All posts made in Apr. 2002:

Net::OSCAR Perl Module: Another AOL Instant Messenger module, but this time using the newer (more complex) OSCAR protocol instead of TOC. The interface is styled on Net::AIM for familiarity.

A Handbook for Technical Writers and Editors (Grammar, Punctation, and Capitalization) [via ia/]. A styleguide for clarity and consistency.

The Elements of Style: English usage reference book, from 1918. (Looking at this 2000 edition of Elements of Style, it's surprising to see some of the things I take for granted that were worthy of being put in a reference book as recently as 80 years ago: "Form the Possessive Singular of Nouns by Adding 's", "Use a Dash to Set Off an Abrupt Break", and "In a Series of Three or More Terms with a Single Conjunction, Use a Comma after Each Term except the Last" [although I disagree with the last, I learned it at school].)

Newsblaster automatically tracks events in the news, and authors summaries of the stories. Good application of natural language processing.

Upsideclone went up a couple of days late this week (sorry), but it's there now and it's really good: The Contest by Tyrethali.

Rudyard Kipling's Mandalay. Good.

Gallery of cool 404 Not Found pages.

(Brief plug: You, Reader, should consider writing for Upsideclone. Creative writing, weekly.)

Tom gets caught out trying to cut-and-paste between different computers. I do that the whole time. Very frustrating. The clipboard shouldn't be on the computer, it should be stored on a ring on my hand so that when I copy it's uploaded to my finger. And then I change computer, and paste, it's downloaded from the ring through the mouse and onto the new computer's desktop (or wherever). I mean, of course. Bluetooth could be cool for this.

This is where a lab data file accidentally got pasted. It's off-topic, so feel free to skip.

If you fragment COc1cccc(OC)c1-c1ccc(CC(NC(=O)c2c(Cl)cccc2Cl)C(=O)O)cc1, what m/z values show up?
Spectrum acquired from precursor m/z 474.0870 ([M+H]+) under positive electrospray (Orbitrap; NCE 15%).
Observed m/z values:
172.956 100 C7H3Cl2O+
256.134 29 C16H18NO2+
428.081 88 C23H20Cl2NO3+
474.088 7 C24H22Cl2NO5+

It's become fashionable to bash Web services and SOAP recently. Web services have been surrounded by far too much hype. SOAP is derided by developers as slow and over-complicated. Here's the back-backlash: The early adopters are naturally going to think SOAP is over-complicated because they could do it all themselves. But sooner or later you've got to get tired of doing the service requests by hand, of coding fault responses, of writing custom parsers for the return documents. And if you're not such a hard-core developer, those requirements constitute a high barrier to entry -- the freely available SOAP modules make life a hundred times easier.

And development time isn't all that matters. What you get with SOAP + WSDL is a reasonably standardised way of documenting your service, in a way that can be attached to a contract. And because it's all objects and method calls, there's a shared language to express Service Level Agreements in. Both of which are extremely important before a technology gets adopted by business. Web services do make life easier. The fact that SOAP is used makes it possible to implement commercially.

My favourite thing about Web services? I can get on with what I want to do (recombine things in interesting ways) without pissing around cleaning up malformed things to make them recombinable. It's the same reason I don't build my own computers, the same reason I use a Mac, the same reason I like science. Standing on shoulders.